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From build...@apache.org
Subject svn commit: r814462 - in /websites/production/cxf/content: cache/docs.pageCache docs/jax-rs-oauth2.html
Date Wed, 25 Apr 2012 18:48:50 GMT
Author: buildbot
Date: Wed Apr 25 18:48:50 2012
New Revision: 814462

Log:
Production update by buildbot for cxf

Modified:
    websites/production/cxf/content/cache/docs.pageCache
    websites/production/cxf/content/docs/jax-rs-oauth2.html

Modified: websites/production/cxf/content/cache/docs.pageCache
==============================================================================
Binary files - no diff available.

Modified: websites/production/cxf/content/docs/jax-rs-oauth2.html
==============================================================================
--- websites/production/cxf/content/docs/jax-rs-oauth2.html (original)
+++ websites/production/cxf/content/docs/jax-rs-oauth2.html Wed Apr 25 18:48:50 2012
@@ -125,20 +125,20 @@ Apache CXF -- JAX-RS OAuth2
 
 
 <div>
-<ul><li><a shape="rect" href="#JAX-RSOAuth2-Introduction">Introduction</a></li><li><a
shape="rect" href="#JAX-RSOAuth2-Mavendependencies">Maven dependencies</a></li><li><a
shape="rect" href="#JAX-RSOAuth2-DevelopingOAuth2Servers">Developing OAuth2 Servers</a></li><ul><li><a
shape="rect" href="#JAX-RSOAuth2-AuthorizationService">Authorization Service</a></li><li><a
shape="rect" href="#JAX-RSOAuth2-AccessTokenService">AccessTokenService</a></li><li><a
shape="rect" href="#JAX-RSOAuth2-WritingOAuthDataProvider">Writing OAuthDataProvider</a></li><li><a
shape="rect" href="#JAX-RSOAuth2-OAuthServerJAXRSendpoints">OAuth Server JAX-RS endpoints</a></li></ul><li><a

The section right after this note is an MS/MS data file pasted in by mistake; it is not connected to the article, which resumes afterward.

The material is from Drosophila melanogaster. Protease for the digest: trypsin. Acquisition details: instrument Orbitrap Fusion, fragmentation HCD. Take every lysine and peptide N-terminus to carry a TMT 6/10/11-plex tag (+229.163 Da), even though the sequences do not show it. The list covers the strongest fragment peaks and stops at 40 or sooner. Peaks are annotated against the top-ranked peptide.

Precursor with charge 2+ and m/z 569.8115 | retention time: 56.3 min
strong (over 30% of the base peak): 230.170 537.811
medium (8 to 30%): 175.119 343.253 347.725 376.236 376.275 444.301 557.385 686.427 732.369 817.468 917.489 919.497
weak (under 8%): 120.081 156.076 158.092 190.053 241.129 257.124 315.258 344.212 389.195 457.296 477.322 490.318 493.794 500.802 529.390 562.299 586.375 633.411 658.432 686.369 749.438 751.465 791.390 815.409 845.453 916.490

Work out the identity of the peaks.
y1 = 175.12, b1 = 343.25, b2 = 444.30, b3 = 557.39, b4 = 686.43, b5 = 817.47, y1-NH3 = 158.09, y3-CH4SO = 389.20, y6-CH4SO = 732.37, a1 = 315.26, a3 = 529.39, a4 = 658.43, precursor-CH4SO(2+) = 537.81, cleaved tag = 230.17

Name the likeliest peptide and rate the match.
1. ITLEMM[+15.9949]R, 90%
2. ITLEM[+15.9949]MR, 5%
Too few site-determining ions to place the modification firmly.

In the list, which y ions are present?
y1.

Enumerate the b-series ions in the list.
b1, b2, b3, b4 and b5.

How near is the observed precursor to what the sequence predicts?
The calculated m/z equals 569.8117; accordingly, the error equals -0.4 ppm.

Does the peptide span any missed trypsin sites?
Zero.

shape="rect" href="#JAX-RSOAuth2-ProtectingresourceswithOAuthfilters">Protecting resources
with OAuth filters</a></li><li><a shape="rect" href="#JAX-RSOAuth2-Howtogettheuserloginname">How
to get the user login name</a></li><li><a shape="rect" href="#JAX-RSOAuth2-Clientsidesupport">Client-side
support</a></li><li><a shape="r
 ect" href="#JAX-RSOAuth2-OAuth2withouttheExplicitAuthorization">OAuth2 without the Explicit
Authorization</a></li><li><a shape="rect" href="#JAX-RSOAuth2-OAuthWithoutaBrowser">OAuth
Without a Browser</a></li><li><a shape="rect" href="#JAX-RSOAuth2-Designconsiderations">Design
considerations</a></li><ul><li><a shape="rect" href="#JAX-RSOAuth2-ControllingtheAccesstoResourceServer">Controlling
the Access to Resource Server</a></li><ul><li><a shape="rect" href="#JAX-RSOAuth2-Sharingthesameaccesspathbetweenendusersandconsumers">Sharing
the same access path between end users and consumers</a></li><li><a shape="rect"
href="#JAX-RSOAuth2-Providingdifferentaccesspointstoendusersandconsumers">Providing different
access points to end users and consumers</a></li></ul><li><a shape="rect"
href="#JAX-RSOAuth2-SingleSignOn">Single Sign On</a></li></ul><li><a
shape="rect" href="#JAX-RSOAuth2-WhatIsNext">What Is Next</a></li></ul></div>
+<ul><li><a shape="rect" href="#JAX-RSOAuth2-Introduction">Introduction</a></li><li><a